College of Law

Faculty Notes: April 2017

Posted April 19, 2017

Professor Brad Areheart’s article The Symmetry Principle will be published in Volume 58 of the Boston College Law Review.

Professor Wendy Bach was selected as a Bellow Scholar for her criminalization of in-utero opiate transmission project. The Bellow Scholar program recognizes and supports the research projects of clinical law teachers that reflect the ideals of Professor Gary Bellow – a pioneering founder of modern clinical legal education. In particular, the selection committee recognizes and supports projects that employ empirical analysis as an advocacy tool and involve substantial collaboration between law and other academic disciplines. Selected projects become the focus of information-sharing, discussion and critique at the annual AALS Clinical Conference and at annual workshops organized by the committee. Selected scholars are appointed for a two-year term. Professor Back also presented early research findings on her study of Tennessee’s implementation of the fetal assault law for a paper she is working on that is tentatively titled Prosecuting Poverty at the Feminist Theory Conference at the University of Baltimore.

Professor Zack Buck recently presented at two symposia. His March 31, 2017 presentation was titled The Chronic Challenge of Cost Control, as part of the Journal of Law and Public Policy Symposium at the University of St. Thomas School of Law in Minneapolis, MN. On April 7, 2017. Professor Buck was also on a panel titled Taking the Vitals of the Medicaid Managed Care Marketplace at the Saint Louis University Health Law Symposium in St. Louis, Missouri.

Professor Carol Collins presented at the annual Southeastern American Association of Law Libraries (SEAALL) conference on March 31, 2017. SEAALL is the regional Chapter of the American Association of Law Libraries (AALL) and the largest Chapter in the country, including law libraries of all types across a seven-state area. Professor Collins’s talk was titled Real World Steps to Discovery and provided criteria for selecting and implementing a library discovery system.

Professor Michelle Cosby, after completing her term as SEAALL president, was elected 2017-2018 Chair of the AALL Council of Chapter Presidents.  The Council Chair is elected by the outgoing Chapter Presidents each year.  In this role, Professor Cosby will represent the interests of all 30 regional AALL Chapters throughout the United States, including attending the AALL Executive Board meetings. Her position will begin in July at the conclusion of the AALL Annual Meeting.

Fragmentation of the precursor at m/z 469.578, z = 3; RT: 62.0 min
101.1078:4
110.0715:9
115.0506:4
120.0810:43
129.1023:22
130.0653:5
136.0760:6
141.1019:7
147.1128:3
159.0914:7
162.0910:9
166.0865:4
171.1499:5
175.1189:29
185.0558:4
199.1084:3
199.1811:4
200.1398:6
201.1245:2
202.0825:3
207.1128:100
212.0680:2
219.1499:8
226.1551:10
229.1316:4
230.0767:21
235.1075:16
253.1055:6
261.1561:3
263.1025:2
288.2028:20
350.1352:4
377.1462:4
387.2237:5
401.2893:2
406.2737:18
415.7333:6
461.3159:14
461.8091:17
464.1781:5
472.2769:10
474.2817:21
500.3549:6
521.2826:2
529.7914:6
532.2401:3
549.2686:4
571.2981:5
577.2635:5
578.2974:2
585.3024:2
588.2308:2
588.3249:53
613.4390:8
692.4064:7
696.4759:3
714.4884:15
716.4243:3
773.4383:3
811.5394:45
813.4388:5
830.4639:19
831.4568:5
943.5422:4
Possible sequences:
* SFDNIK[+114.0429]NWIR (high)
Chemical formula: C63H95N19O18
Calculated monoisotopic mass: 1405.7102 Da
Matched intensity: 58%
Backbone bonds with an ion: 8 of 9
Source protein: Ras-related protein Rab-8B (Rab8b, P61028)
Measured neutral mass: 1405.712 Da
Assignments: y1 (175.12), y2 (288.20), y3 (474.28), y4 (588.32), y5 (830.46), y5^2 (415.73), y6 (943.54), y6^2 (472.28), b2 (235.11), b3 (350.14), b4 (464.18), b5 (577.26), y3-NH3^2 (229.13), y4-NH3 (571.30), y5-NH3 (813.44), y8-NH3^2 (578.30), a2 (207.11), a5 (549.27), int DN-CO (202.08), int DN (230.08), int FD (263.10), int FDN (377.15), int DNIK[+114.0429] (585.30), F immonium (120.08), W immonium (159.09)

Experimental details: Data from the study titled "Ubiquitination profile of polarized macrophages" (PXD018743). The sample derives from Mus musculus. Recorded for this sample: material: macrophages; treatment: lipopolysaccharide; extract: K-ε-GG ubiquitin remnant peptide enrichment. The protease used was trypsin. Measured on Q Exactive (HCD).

Professor Becky Jacobs recently participated in the “Title IX: History, Legacy, and Controversy” conference sponsored by UT College of Law, Tennessee Journal of Race, Gender, & Social Justice; and the UT Law Women. She discussed Tile IX in the context of event attendance, public viewing preferences, sport reporting, and revenues. Professor Jacobs also organized a panel of experts for the 25th Annual Conference of the Tennessee Section of the American Water Resources Association. The focus of the panel is the impact of growth on Tennessee’s aquatic resources, and it consisted of a number of water scientists and federal, state, county, and city regulators from across Tennessee. Additionally, she participated in the Baker Center Energy and Environment Forum, which took place last week. The Forum is an opportunity for academics to share their research findings with a broad set of academics, researchers, and students from outside their own discipline but who have a common interest in environment and energy issues.

Professor Lucy Jewel presented her work in progress paper, Healing Alternatives: Neuro-Rhetoric Explains the Need for a Comparative Approach to Rhetoric in Law, at the Southeastern Legal Writing Conference – Legal Writing in 3D: Discourse, Discipline, and Doctrine, at Stetson University College of Law on April 22.  Professor Jewel’s paper was selected to be part of a workshop specifically designed for scholars that are connecting the field of rhetoric to legal writing and advocacy. On Saturday, April 29, she will be presenting at the New Directions Critical Race Theory Conference, along with Professor Mary Campbell (Art History). They will discuss their work on visuality, the law, and race, focusing particularly on the law’s connection to lynching photographs and the journalistic use of photography in the Emmett Till case.